Martin Luther King takes the etymology of the text in the book of Daniel chapter three, further explaining that to engage in civil disobedience–like not bowing knowing that a fiery furnace is the punishment for the “crime”– displays a level of faith we need today. He explains that most people have an “if” faith — a faith that has certain contingencies. “If all goes well; if life is hopeful, prosperous and happy; if I don’t have to go to jail; if I don’t have to face the agonies and burdens of life; if I’m not ever called bad names because of taking a stand that I feel that I must take; if none of these things happen, then I’ll have faith in God, then I’ll be alright,” King sees this as lacking the needed level of sacrifice when facing impossible odds. In fact, I argue that to have the “if” faith is to admit that throwing the white flag is a part of your battle plan.
Instead, King offers the call for people to hold fast to the “though” faith saying, “Though things go wrong; though evil is temporarily triumphant; though sickness comes and the cross looms, nevertheless! I’m gonna believe anyway and I’m gonna have faith anyway.” That early chapter in Daniel shows us that Shadrach, Meshach, and Abednego were so sure of what they believed to be right, that they were willing to suffer the consequences even if it did not result in change. There was no contingency, because their belief in their cause was not based on the guarantee of a shift but on the fact that there should be a shift and that was enough to stand strong.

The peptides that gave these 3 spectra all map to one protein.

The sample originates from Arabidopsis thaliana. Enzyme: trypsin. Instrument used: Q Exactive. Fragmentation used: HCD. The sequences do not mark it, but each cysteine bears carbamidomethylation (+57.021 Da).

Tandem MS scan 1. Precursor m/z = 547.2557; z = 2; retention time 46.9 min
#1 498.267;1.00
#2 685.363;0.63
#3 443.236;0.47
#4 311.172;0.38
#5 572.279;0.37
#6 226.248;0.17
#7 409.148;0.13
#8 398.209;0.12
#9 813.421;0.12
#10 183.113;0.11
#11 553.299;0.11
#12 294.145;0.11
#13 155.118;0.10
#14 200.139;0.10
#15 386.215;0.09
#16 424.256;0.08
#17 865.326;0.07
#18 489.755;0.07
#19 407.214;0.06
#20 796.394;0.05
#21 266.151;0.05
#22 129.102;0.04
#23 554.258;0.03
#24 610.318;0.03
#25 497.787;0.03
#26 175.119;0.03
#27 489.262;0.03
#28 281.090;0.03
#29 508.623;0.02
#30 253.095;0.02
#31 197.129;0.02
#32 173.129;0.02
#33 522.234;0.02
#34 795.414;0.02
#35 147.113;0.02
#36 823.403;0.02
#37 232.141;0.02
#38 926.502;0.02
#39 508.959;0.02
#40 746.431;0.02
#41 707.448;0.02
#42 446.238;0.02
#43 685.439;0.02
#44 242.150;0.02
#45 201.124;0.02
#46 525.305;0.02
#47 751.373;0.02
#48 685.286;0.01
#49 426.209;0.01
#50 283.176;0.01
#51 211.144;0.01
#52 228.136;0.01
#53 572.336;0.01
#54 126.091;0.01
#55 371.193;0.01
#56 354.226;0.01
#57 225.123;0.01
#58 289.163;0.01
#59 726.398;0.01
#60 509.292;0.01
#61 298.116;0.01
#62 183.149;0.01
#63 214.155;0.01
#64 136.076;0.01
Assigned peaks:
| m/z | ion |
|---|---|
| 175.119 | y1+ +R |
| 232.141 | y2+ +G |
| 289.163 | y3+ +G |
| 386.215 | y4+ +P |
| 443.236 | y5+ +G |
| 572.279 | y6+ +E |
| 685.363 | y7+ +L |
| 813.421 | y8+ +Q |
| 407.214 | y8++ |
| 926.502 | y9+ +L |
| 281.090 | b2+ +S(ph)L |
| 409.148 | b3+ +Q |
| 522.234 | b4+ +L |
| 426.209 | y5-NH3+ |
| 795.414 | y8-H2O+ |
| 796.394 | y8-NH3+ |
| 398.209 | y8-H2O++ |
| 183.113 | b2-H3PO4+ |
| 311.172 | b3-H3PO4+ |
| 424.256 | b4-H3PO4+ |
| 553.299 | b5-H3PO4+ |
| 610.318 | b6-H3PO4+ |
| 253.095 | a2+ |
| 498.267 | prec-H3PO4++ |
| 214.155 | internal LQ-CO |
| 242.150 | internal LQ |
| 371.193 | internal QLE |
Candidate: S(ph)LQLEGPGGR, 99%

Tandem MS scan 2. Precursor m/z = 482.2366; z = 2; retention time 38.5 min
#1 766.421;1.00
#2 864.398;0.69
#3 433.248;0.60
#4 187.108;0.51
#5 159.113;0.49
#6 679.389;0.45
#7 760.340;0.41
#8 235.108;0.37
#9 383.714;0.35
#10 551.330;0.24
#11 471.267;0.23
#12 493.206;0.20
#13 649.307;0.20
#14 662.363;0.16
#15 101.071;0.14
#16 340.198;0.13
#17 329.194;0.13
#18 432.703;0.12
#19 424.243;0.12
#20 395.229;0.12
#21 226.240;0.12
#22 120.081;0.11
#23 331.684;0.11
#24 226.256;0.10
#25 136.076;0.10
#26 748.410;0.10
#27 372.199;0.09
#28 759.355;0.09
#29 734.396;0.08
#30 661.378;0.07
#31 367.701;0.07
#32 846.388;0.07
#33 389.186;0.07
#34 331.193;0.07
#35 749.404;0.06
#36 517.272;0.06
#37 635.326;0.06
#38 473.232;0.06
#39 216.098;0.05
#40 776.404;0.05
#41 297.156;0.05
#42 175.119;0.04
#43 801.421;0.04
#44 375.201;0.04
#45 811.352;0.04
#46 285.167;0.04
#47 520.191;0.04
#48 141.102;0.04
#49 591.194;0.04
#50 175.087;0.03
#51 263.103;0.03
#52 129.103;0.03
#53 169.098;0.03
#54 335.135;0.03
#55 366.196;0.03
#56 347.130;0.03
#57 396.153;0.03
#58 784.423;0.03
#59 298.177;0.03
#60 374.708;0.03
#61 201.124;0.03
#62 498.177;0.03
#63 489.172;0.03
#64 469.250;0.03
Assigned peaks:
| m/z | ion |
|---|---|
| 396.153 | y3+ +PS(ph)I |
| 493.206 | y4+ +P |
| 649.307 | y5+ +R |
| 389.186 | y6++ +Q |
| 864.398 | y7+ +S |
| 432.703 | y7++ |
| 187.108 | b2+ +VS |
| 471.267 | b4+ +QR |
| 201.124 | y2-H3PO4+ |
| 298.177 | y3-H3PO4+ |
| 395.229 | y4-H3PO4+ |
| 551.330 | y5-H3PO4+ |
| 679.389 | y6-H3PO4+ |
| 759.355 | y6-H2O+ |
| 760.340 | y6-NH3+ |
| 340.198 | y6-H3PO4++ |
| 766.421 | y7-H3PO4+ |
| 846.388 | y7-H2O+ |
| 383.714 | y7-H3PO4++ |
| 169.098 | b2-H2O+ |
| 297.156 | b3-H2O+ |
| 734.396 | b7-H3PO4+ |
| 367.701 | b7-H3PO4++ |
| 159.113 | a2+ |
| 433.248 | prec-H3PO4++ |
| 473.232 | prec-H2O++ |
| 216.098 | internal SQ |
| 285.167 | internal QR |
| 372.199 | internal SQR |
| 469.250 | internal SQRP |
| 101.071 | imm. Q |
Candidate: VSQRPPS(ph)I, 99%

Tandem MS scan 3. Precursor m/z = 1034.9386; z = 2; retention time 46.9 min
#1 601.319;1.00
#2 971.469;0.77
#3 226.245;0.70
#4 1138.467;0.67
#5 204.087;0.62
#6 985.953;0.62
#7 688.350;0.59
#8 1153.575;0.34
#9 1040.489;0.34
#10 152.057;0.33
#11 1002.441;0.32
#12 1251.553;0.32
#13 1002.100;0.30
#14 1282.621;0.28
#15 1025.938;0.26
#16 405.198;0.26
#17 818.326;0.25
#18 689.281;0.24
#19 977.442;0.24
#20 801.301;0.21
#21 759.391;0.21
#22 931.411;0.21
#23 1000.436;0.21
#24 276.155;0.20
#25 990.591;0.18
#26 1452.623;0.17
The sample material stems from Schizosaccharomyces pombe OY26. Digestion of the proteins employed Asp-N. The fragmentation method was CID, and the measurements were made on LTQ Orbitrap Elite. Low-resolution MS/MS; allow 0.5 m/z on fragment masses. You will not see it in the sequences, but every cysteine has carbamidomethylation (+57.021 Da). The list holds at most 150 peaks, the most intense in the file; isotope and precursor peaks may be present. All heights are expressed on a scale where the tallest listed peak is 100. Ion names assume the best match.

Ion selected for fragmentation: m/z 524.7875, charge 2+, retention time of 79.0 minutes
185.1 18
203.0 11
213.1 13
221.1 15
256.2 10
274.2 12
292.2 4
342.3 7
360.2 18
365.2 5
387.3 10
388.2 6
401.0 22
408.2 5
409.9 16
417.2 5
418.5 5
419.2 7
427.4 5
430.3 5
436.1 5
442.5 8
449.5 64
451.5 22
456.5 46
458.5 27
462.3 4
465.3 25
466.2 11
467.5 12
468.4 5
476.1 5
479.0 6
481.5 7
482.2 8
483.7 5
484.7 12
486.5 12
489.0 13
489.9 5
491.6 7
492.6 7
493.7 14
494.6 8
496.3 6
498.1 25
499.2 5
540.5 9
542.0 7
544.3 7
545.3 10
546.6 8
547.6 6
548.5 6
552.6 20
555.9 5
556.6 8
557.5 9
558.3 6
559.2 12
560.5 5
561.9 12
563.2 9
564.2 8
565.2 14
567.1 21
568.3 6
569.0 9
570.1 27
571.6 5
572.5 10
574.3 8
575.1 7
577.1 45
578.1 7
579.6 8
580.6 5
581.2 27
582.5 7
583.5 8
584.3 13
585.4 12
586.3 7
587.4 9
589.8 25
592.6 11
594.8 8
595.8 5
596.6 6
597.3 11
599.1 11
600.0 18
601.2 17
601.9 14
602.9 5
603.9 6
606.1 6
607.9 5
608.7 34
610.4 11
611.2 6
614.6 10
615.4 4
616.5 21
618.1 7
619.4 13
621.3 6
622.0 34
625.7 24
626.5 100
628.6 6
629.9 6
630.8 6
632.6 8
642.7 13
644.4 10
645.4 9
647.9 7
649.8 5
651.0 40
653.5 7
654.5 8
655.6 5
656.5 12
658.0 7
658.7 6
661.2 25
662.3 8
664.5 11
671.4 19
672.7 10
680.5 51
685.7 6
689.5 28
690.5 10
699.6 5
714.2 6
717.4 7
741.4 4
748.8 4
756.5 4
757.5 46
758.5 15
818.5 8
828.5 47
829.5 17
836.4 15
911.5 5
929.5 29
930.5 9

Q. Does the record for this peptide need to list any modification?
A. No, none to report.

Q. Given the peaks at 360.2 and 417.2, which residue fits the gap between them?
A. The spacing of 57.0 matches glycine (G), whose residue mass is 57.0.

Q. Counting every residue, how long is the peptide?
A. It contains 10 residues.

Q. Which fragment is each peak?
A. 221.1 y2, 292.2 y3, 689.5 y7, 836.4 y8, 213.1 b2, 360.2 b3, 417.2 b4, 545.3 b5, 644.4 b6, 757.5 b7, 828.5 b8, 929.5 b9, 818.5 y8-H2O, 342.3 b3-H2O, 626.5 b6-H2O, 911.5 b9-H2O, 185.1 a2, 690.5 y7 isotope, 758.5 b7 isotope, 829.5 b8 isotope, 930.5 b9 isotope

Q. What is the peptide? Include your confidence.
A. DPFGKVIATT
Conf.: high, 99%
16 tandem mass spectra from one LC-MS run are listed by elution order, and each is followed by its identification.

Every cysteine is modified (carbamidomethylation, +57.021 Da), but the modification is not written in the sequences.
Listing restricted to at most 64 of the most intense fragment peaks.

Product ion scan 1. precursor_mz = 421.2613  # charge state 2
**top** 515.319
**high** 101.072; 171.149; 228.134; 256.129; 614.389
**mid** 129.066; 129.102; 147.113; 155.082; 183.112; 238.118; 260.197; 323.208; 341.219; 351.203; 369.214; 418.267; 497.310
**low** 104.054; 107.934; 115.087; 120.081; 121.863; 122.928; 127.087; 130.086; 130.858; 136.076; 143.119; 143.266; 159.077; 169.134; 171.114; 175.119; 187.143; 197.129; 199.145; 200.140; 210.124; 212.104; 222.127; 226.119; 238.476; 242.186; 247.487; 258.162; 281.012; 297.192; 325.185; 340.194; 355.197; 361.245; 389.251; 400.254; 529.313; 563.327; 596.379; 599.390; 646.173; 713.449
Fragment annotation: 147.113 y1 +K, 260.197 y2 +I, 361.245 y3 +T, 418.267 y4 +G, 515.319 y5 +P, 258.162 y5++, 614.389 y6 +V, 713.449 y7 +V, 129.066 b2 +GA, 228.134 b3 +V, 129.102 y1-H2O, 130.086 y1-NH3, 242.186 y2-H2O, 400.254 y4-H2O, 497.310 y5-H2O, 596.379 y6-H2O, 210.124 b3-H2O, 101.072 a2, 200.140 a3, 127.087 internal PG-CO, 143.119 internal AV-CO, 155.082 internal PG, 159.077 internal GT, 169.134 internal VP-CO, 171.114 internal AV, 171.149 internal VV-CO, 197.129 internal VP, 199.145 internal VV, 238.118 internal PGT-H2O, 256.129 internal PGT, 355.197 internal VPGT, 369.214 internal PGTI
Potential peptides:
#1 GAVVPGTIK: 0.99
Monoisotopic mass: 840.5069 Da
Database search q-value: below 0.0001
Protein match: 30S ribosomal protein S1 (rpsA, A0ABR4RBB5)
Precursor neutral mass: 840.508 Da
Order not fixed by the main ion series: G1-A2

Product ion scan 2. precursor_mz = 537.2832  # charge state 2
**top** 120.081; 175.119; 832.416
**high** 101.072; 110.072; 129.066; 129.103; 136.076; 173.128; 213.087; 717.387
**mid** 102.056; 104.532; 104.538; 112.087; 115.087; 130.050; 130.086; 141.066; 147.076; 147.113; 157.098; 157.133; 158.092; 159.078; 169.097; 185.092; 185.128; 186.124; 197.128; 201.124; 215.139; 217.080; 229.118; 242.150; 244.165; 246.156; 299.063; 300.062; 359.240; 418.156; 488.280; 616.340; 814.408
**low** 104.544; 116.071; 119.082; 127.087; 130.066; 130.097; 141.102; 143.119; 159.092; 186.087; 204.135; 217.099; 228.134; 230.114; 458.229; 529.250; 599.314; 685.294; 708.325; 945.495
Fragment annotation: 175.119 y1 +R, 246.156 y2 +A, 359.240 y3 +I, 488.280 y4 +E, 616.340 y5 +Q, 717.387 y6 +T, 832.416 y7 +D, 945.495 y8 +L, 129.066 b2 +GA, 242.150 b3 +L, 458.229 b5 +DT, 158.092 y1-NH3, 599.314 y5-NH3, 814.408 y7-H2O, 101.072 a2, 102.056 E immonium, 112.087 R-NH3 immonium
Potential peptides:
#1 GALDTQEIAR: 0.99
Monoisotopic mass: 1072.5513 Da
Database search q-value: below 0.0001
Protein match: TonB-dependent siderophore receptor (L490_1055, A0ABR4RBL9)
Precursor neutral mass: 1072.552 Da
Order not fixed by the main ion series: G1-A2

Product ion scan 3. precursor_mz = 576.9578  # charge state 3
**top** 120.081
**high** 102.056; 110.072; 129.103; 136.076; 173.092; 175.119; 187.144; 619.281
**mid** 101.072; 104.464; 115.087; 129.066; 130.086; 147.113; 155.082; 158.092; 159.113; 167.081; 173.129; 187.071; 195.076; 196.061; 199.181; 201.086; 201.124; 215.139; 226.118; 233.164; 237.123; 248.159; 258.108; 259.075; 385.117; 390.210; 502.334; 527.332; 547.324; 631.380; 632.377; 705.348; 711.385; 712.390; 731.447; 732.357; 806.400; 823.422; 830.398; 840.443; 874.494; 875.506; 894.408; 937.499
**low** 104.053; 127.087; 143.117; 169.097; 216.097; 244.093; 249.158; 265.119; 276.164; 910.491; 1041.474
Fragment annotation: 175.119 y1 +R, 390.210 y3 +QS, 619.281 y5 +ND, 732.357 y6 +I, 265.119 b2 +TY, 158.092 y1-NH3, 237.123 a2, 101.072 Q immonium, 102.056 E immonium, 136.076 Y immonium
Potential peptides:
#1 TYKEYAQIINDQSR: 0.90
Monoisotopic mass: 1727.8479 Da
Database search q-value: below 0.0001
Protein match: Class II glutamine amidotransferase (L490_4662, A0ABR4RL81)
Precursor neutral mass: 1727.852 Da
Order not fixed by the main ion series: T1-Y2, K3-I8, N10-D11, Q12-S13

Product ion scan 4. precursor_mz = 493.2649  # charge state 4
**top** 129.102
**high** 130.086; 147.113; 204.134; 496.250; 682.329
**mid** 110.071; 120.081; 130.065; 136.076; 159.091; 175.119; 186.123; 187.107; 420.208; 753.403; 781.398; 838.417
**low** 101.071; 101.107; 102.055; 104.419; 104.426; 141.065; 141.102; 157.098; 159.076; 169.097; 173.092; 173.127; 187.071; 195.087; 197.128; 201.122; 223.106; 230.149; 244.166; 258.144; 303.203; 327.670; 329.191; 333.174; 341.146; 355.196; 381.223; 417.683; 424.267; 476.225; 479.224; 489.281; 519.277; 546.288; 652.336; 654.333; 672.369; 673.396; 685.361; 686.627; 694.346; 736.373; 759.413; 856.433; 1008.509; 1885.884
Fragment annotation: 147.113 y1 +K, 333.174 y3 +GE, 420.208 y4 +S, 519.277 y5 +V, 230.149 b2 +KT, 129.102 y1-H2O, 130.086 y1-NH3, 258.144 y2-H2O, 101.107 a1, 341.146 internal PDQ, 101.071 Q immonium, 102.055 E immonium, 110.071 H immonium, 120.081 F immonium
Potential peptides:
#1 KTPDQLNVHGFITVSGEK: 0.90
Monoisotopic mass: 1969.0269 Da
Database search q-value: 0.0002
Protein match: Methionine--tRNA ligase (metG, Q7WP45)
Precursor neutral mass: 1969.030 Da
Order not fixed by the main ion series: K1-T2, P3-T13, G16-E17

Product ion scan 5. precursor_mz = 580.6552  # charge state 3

What do you believe in so wholeheartedly that you will stand for even if change is not inevitable? What did you fiercely fight for before the verdict of Michael Brown was read that you began to question after? What has made you so silent in a moment that demands your voice to be heard? What if the belief you have is the right one?
A lot has already been said and done in the days leading to and after the Michael Brown verdict, but the urgent question remains–what do you stand for? Leaving you with the clarifying words of Martin Luther King Jr., he says, “somewhere along the way, you should discover something that’s so dear, so precious to you, that is so eternally worthy, that you will never give it up. You ought to discover some principle; you ought to have some great faith that grips you so much that you will never give it up. Somehow you go on and say “I know that the God that I worship is able to deliver me, but if not, I’m going on anyhow, I’m going to stand up for it anyway…”
Randall Keith Benjamin, II is a focused, action oriented leader who has dedicated much of his time towards the creation and cultivation of communities that politically, socially, and economically thrive in the most equitable manner. He has traveled the world identifying the keys to increasing livability, accesses, mobility and health of populations most disproportionately affected. He currently serves as the Street Scale Campaign Manager for the Safe Routes to School National Partnership and can be followed @rkbtwo